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BODMAS - the order a computer evaluates arithmetic expressions

What order does a computer program use to evaluate expressions? If I write
  2 + 3 * 4 + 5
does it start off, left to right ...
  2 + 3 is 5
  5 * 4 is 20
  20 + 5 is 25

No! it does not, even though the newcomer might think that was the most natural way for it to work.

Almost all programming languages use a system in which operators of some types are run first, then operators of different types. In our example above, it runs he multiplication before the additions, so
  3 * 4 is 12
  2 + 12 is 14
  14 + 4 is 19

And you see that's a very different result to the 25 if we had gone left to right. This really matters to all programmers!

There's a common acronymn that's used - BODMAS:

Brackets     .
Order / Index
Division
Multipication
Addition
Subtraction

• Anything that's in round brackets is run first (and that's very important, because it means you can add brackets to change the order of evaluation if you need to do so)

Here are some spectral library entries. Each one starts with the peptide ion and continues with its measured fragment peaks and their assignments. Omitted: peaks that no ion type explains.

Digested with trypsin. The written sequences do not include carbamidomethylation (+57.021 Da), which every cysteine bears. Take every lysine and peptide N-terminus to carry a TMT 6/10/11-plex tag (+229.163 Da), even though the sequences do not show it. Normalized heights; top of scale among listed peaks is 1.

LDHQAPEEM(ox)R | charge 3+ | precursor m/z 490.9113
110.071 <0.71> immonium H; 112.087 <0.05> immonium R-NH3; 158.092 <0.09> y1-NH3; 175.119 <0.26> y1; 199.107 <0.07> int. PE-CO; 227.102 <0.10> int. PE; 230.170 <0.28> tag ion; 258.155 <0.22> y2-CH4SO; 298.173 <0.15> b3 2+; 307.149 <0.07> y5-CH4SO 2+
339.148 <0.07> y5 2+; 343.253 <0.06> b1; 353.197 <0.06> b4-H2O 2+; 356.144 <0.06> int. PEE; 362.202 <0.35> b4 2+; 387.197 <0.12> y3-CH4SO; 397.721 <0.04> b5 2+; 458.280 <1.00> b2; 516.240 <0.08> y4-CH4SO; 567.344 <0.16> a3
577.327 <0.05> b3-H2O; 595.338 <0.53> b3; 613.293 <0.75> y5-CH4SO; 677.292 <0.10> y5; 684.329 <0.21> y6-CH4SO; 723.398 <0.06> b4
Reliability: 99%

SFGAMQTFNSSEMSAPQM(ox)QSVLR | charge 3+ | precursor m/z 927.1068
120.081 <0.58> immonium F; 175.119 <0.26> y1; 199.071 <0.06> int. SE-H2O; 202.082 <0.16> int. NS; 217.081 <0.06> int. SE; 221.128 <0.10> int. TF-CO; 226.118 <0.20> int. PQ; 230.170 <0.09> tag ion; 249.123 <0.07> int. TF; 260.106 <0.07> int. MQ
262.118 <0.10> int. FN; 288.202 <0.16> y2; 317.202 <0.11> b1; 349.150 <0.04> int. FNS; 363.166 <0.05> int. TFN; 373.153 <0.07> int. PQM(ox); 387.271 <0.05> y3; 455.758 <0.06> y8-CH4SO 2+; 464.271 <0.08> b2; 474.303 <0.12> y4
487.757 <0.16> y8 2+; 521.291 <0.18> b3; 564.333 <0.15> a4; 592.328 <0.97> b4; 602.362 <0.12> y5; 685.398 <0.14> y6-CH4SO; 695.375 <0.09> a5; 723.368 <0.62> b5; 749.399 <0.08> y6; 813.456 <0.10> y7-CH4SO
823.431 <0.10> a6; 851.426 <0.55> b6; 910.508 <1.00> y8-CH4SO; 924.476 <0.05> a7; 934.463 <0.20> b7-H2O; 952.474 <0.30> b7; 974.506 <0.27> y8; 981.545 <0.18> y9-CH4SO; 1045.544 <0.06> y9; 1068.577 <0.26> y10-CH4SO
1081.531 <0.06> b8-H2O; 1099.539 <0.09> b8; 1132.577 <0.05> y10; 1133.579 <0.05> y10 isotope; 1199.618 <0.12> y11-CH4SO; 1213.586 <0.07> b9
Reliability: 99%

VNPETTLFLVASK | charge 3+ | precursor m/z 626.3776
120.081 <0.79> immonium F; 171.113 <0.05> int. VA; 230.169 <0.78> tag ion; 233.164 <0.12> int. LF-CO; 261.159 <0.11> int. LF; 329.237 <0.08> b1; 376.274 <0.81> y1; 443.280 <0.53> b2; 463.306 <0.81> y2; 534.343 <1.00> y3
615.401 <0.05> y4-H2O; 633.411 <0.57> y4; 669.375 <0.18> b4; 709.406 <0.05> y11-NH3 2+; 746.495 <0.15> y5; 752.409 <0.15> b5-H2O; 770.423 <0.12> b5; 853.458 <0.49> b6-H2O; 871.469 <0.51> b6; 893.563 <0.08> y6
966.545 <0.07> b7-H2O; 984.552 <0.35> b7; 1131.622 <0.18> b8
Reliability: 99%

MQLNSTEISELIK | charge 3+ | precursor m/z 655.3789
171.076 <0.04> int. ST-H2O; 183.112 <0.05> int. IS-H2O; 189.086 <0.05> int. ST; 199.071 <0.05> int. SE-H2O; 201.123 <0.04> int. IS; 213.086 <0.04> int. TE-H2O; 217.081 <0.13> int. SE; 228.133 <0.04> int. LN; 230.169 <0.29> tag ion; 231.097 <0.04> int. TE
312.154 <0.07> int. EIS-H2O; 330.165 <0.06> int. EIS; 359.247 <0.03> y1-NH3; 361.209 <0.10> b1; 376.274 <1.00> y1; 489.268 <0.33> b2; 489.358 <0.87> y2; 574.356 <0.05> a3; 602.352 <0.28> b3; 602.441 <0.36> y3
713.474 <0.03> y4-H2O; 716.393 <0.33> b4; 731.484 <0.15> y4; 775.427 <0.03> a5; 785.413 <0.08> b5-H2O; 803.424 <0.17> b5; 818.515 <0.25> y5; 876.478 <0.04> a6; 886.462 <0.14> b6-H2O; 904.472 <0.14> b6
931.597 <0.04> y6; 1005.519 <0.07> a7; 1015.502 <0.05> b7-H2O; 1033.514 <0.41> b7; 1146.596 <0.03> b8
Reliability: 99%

• Then orders / indexes are run. They are "raise to the power of" operations such as
  2 ** 7
for 2 to the power 8 - i.e. 2 * 2 * 2 * 2 * 2 * 2 * 2 * 2 which is 256

• Then divisions and multiplications (these are done at the same time, from left to right within your expression)
  16 / 4 * 2
will give the result 8 rather than 2, because the division, which is the same level as the multiplication, is to the left of the multiplication.

• Finally (in BODMAS), additions and subtractions are performed in the same "pass", again from left to right.

Precedence order may confuse the newcomer from time to time, but the heirarcy tree that's used has stood the text of time, and is sensible for real use, and pretty standard. There are many other operators you'll find yourself using in some of the languages we teach, and they typically slot in "naturally".


BODMAS is covered on all our "learning to program in " ... courses:
  Learning to program in PYTHON
  Learning to program in C
  Learning to program in Perl
  Learning to program in C++
  Learning to program in Ruby
  Learning to program in PHP
  Learning to program in Tcl
  Learning to program in Lua
If you're already an experienced programmer in another langauge, please see our full schedule as we run other courses which will help you convert without teaching you the basics you already know.
(written 2012-11-09, updated 2012-11-10)

 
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J703 - Java - Variables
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